September 22, 2020 

What is Candace Parker’s future in Los Angeles?

The 13-year veteran is set to become a free agent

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PALMETTO, FL – SEPTEMBER 17: Candace Parker #3 of the Los Angeles Sparks handles the ball against DeWanna Bonner #24 of the Connecticut Sun during the WNBA Playoffs on September 17, 2020 at Feld Entertainment Center in Palmetto, Florida. Photo by Stephen Gosling/NBAE via Getty Images

Free agency is probably one of the last things on a player’s mind immediately following a crushing postseason loss.

Take Chelsea Gray, for example. Gray will become an unrestricted free agent this offseason, and when asked about her possible future with the Los Angeles Sparks following the team’s second-round playoff loss to the Connecticut Sun, she explained that it was too early for her to think about that.

But it was a different story for Candace Parker.

Parker is also set to become a free agent at the conclusion of this season. At age 34, Parker just turned in one of the best seasons of her career.

She missed much of last season due to nagging injuries, and when she was in the lineup, she was never able to develop any real consistency. The Sparks’ 2019 season ended with Parker on the bench as they were being swept out of the playoffs by the Sun.

This season, although the Sparks were eliminated early again, Parker went down swinging, playing the majority of the game and finishing with 22 points, 14 rebounds, five assists, and two blocked shots. After the game, she reflected on her 13 years in the league, all with the Sparks.

“It’s weird, I feel like you blink and you end up going from a rookie to a vet,” Parker said. “I can remember in my rookie year, when Sophia Young, she hit that bank shot off the glass that kept us from going to the Finals. I remember Brittney Griner’s turnaround jump shot on our home court to send them to the Western Conference Finals. It’s the what-ifs that I feel as though others define players as. For me, I think there’s a fine line between making plays. When we look at a number of athletes, we praise them when they’re winning.”

This season, Parker proved she is still capable of playing at a star level. She was in the MVP and Defensive Player of the Year conversations all season long. She led the league in rebounding. She’s the Sparks’ leader on and off the court.

She acknowledged that the team does have a lot of talent as currently constructed with the likely return of both Chiney Ogwumike and Kristi Toliver who decided to sit out this year, while also acknowledging that the team can’t keep coming up short if her future is to be in Los Angeles.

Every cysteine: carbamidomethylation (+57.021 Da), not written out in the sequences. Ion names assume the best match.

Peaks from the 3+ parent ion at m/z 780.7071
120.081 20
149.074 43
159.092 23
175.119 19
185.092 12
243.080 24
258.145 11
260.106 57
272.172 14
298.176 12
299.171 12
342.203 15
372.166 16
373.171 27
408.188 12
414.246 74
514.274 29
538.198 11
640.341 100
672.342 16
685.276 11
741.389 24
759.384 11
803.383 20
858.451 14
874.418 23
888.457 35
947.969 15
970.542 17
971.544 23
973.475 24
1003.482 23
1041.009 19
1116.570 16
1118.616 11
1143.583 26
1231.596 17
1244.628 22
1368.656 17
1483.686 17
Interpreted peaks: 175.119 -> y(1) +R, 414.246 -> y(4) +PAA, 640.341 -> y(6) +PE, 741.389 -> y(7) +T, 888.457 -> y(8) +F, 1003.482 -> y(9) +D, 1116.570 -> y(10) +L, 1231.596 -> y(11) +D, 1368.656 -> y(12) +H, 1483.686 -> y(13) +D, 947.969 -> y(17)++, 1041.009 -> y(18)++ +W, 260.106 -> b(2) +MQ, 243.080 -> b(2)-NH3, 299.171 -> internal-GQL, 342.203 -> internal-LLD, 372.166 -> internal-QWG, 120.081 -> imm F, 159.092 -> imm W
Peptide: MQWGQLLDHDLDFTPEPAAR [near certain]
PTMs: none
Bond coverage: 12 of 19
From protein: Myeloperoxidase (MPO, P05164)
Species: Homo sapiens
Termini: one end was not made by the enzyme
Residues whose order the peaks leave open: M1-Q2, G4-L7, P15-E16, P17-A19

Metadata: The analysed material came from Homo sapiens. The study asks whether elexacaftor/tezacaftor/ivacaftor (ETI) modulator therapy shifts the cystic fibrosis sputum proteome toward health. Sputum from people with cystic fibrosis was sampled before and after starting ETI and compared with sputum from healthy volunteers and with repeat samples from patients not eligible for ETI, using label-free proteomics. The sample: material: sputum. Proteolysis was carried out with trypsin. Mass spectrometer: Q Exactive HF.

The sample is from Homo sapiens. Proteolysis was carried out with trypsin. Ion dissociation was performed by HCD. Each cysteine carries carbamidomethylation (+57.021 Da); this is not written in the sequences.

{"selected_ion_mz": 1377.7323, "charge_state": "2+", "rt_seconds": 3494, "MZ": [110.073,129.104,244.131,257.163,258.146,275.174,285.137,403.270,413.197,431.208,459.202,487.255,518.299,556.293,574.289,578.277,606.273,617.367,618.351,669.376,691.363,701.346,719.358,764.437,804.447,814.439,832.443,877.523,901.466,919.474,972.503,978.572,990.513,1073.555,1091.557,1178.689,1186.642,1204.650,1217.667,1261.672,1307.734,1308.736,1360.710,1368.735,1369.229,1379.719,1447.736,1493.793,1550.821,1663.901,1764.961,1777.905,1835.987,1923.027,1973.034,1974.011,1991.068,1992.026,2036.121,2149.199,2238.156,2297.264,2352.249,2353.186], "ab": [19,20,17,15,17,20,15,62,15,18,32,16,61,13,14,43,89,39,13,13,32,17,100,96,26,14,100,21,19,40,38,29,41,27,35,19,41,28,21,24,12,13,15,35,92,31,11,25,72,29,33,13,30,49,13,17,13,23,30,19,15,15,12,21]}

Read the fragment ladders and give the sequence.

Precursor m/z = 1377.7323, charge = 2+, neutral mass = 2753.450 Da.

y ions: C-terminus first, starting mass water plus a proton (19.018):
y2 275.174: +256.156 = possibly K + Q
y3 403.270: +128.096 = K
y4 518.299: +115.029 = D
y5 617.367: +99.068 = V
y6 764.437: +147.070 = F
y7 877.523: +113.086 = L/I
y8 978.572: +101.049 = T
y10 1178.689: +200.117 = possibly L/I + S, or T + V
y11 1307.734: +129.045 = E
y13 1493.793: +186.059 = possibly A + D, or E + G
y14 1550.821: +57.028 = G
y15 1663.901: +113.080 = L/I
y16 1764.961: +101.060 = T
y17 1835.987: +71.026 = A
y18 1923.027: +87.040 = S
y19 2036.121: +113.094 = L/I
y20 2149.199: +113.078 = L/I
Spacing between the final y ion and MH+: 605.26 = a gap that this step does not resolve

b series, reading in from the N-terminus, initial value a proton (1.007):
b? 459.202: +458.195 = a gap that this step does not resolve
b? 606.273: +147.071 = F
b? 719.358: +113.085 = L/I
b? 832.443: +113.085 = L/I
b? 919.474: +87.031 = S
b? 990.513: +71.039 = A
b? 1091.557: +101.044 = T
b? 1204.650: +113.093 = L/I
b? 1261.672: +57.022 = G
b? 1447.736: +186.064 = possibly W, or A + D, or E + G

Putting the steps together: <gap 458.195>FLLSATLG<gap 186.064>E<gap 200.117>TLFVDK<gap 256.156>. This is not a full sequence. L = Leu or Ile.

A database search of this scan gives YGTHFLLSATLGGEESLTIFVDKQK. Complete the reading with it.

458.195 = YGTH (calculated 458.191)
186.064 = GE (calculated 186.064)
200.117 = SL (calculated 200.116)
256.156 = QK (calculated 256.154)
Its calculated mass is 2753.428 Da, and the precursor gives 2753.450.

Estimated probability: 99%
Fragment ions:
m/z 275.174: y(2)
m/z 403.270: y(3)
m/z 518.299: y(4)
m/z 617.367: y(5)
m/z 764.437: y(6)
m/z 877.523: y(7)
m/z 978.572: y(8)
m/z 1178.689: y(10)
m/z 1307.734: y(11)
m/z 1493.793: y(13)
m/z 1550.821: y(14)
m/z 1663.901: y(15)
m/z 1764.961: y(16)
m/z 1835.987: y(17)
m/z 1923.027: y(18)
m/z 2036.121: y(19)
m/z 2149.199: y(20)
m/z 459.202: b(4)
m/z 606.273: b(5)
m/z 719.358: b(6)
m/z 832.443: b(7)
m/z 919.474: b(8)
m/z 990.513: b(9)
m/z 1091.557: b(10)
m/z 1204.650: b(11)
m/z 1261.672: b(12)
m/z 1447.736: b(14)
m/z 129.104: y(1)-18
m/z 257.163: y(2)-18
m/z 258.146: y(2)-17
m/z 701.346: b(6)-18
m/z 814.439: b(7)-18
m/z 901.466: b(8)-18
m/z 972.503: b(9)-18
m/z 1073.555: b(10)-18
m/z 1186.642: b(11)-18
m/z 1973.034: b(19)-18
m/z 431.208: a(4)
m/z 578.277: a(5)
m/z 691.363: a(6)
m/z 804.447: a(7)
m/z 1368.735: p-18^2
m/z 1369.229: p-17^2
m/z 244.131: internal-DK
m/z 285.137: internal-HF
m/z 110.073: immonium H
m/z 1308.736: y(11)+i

“I’ve had 13 years of the future being bright, at some point we’ve got to put it together,” Parker said. “I want to be in LA, I’ve been in LA my entire career. I’ve had a number of opportunities and a number of times where it’s been a real option to leave. I don’t want to leave LA, but at the same time, we’ve got to get better. We can’t keep saying next year.”

In order to continue to be in the conversation as one of the league’s elite teams and a contender for the championship, re-signing Parker is a must. She put up 14.7 points per game on 51.0 percent shooting from the field, 39.6 percent from the three-point line, 9.7 rebounds, 4.6 assists, 1.2 steals, and 1.2 blocked shots.

There will be other roster decisions the Sparks will have to make but make no mistake, it all starts and ends with Parker. There’s a lot to be said for a player who is able to spend their entire career with one franchise. Sometimes players can be swayed by outside influences and outside voices, especially when so much of a player’s reputation is seemingly tied to winning championships.

But Parker isn’t going to be influenced by any of that. While she acknowledged that anything can happen, Parker made it very clear that this is where she wants to be.

“My decision isn’t going to be determined by what other people think. I’ve played with LA for 13 years, I’m loyal,” Parker said. “I never say never, but at the same time, I’ve been with Adidas my entire career. I stayed at Tennessee when things got hard, I don’t quit. I would rather not quit than take the easy way out any day. That’s what it’s about.”

Written by David Yapkowitz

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